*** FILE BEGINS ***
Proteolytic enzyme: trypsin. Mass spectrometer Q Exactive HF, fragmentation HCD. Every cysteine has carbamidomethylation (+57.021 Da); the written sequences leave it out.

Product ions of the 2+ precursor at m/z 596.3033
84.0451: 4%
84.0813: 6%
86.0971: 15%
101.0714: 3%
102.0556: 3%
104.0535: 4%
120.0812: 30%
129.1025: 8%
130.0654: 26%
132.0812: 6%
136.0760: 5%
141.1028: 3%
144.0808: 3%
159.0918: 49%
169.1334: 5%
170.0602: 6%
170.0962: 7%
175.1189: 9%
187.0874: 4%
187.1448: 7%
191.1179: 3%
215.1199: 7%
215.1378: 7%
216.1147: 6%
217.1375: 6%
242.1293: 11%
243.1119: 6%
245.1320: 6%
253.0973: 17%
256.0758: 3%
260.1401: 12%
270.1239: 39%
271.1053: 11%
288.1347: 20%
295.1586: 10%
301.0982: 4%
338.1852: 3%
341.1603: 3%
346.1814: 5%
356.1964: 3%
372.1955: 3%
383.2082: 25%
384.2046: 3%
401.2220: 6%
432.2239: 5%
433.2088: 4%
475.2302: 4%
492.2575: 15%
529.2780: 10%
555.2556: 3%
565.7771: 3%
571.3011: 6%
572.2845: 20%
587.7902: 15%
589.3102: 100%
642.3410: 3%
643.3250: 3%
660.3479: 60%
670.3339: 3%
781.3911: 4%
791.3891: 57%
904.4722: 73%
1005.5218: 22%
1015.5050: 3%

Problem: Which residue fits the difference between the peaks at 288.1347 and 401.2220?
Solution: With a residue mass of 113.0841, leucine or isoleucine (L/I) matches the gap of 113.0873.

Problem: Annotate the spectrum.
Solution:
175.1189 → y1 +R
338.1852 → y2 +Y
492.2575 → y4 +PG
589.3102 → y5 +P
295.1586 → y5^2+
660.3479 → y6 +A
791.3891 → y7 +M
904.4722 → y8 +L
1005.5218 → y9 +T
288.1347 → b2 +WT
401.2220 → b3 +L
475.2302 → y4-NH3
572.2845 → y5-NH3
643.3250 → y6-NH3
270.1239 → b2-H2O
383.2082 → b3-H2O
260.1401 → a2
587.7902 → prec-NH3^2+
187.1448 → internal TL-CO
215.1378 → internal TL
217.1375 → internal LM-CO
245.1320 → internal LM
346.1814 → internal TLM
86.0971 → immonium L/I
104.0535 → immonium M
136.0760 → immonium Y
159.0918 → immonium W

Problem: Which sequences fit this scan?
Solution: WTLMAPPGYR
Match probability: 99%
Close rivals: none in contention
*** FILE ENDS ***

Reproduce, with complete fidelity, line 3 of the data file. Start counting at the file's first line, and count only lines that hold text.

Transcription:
84.0451: 4%